In Gram-negative isolates, Klebsiella species (12.5%) were the most common microorganism found in our study and overall second most common etiological agent to cause sepsis. Klebsiella showed the most sensitivity towards colistin (100%) followed by Imipenem (77.09%), Meropenem (72.91%) whereas it showed high resistance to Ampicillin (85.4%), followed by Cefotaxime (66.66%), Cotrimoxazole (54.04%), Piperacillin- Tazobactam combination (50%). In the previous study conducted by Singh HH, et al. [28] in the (neonatal intensive care unit) NICU of our institute, Klebsiella was found to be highly sensitive to Meropenem (100%), Amikacin (85.71%), and Ciprofloxacin (81.43%).

In this study, most of the patients were neonates (<28 days of age) groups so prematurity was the most common predisposing factor of septicemia (26.82%), followed by LBW/VLBW/PTAFD (25%) (low birth weight, very low birth weight, Preterm appropriate for date ). In addition to the specific microbial factors mentioned above, numerous host factors predispose the newborn to sepsis [29]. These factors are especially prominent in the premature infant and involve all levels of host defense, including cellular immunity, humoral immunity, and barrier function. Immature immune defenses, environmental and maternal factors contribute to the risk of neonatal sepsis, morbidity, and mortality, particularly in preterm and/or very low birth weight (VLBW) infants [16,29]. There may also be a genetic association [16].

Bloodstream infection (13.8%), Respiratory tract infection (12.8%), Fever of unknown origin (5.02%), Gastrointestinal Tract infection (GIT) (3.02%), skin infection (0.50%), and others (1.56%) were common sources of infection. Most of the patients belonged to <1 year of age group and in this age group third generation Cephalosporin in combination with Aminoglycosides (Cefotaxime + Amikacin) was most commonly prescribed drugs (34.89%) for empirical treatment of septicemia as per local antimicrobial susceptibility guidelines, followed by Piperacillin- Tazobactam combination (28.68%), Ceftriaxone was the third most commonly used antimicrobial agent alone or in combination with an aminoglycoside. Meropenem, Imipenem, and Vancomycin were used in the case of multidrug-resistant microorganisms as reserve drug [30].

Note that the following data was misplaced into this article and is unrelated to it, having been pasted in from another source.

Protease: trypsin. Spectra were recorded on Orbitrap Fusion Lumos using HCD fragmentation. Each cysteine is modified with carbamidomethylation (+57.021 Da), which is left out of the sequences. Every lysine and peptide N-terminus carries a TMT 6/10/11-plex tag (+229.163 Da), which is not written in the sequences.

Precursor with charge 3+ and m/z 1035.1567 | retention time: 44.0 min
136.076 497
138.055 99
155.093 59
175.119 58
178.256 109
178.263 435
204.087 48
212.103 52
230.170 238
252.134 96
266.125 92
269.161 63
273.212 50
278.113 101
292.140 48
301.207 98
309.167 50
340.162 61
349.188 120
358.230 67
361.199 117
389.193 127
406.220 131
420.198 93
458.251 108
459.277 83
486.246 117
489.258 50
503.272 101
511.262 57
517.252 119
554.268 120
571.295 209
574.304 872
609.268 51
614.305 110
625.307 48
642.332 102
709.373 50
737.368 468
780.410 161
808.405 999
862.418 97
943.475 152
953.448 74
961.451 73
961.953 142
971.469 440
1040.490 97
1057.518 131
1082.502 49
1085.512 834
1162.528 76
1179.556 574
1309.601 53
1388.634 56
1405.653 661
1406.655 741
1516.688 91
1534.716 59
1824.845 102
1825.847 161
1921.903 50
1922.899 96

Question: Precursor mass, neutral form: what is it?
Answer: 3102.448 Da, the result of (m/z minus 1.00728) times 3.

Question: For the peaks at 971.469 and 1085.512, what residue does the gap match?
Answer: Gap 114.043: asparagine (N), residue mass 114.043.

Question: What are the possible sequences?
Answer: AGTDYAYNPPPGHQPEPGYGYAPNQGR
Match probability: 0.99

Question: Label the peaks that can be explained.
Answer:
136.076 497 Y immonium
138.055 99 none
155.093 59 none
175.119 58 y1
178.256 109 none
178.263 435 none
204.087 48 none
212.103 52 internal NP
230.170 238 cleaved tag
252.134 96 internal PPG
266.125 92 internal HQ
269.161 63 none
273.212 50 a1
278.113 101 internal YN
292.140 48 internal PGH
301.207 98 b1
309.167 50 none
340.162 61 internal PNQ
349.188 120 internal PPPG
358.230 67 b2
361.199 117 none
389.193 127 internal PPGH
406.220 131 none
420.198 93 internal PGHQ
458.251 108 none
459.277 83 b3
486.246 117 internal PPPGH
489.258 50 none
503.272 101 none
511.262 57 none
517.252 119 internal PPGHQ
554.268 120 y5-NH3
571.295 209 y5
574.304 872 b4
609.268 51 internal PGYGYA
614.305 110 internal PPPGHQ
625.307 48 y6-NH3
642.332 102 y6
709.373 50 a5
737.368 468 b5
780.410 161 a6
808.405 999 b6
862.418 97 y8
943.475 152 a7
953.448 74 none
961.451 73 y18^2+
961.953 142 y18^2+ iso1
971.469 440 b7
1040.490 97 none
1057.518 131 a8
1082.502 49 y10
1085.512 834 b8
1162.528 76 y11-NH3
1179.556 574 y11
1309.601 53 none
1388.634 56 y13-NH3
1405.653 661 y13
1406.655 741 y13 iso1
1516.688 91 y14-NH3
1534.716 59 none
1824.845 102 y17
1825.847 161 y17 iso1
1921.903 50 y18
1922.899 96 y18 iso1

In our study, we found that after the treatment of septicemia with susceptible antimicrobials around 75% of the patients responded to treatment, 19% of the patient died and 6% - leave against medical advice. This indicates that there are higher rates of mortality with septicemia although prompt empirical treatment was given. So besides the time to time surveillance of antimicrobial susceptibility patterns, other measures for the prevention of septicemia should also be applied, as proper hygiene should maintain in ICU settings.

Conclusion and Recommendation

Our study showed an increase in resistance patterns to most of the commonly used antimicrobials. So In the view of above findings, judicious use of antimicrobials is recommended. The institutional antimicrobial policy should be updated regularly according to the current pattern of antimicrobial sensitivity.

Acknowledgement

I Want to thanks to microbiology and pediatrics department for  providing me data .

Figures


Figure 1: Age Distribution of the Patients.


Figure 2: Gender distribution.


Figure 3: Common Microorganism Isolated from Blood Sample of Patients Antimicrobial Resistance Pattern of Gram-Positive Microorganisms.


Figure 4: Response of Coagulase-Negative Staphylococcus aureus (CONS) to Various Antimicrobials

Tables

Antimicrobial Agent

Klebsiella

Acinetobacter

Citrobacter

Pseudomonas

E. coli

 

n=48

n=35

n=29

n=21

n=21

Ampicillin

41(85.41%)

30(85.71%)

24(82.75%)

20(96%)

21(100%)

Cefotaxime

32(66.66%)

25(71.42%)

22 (75.86%)

10 (48%)

19(90.5%)

Cotrimoxazole

25(52.04%)

22(62.85%)

14(48.27%)

NT

12(57.14%)

Piperacillin -Tazobactam

24 (50%)

17(48.57%)

12(41.37%)

10(48%)

NT

Amikacin

24(50%)

12(34.28%)

13(44.85%)

8(38%)

9(42.8%)

Cefixime

23(47.91%)

18(51.42%)

15(51.72%)

NT

14(66.7%)

Ceftriaxone

16(33.33%)

21(60%)

12(41.37%)

NT

19(90.5%)

Gentamicin

17(35.48%)

11(31.42%)

14(48.27%)

9 (42.85%)

10(47.9%)

Ciprofloxacin

15(31.25%)

16(45.71%)

18(62.06%)

17 (80.95%)

12(57.14%)

Imipenem

11(22.91%)

10(28.57%)

7(24.13%)

8 (38%)

3(14.28%)

Meropenem

13(27.09%)

7(20%)

6(20.68%)

7(33.33%)

2(9.5%)

Colistin

0(0%)

0(0%)

0 (0%)

0(0%)

2(9.5%)

Table 1: Antimicrobial Resistance Pattern of Common Gram Negative Microorganism.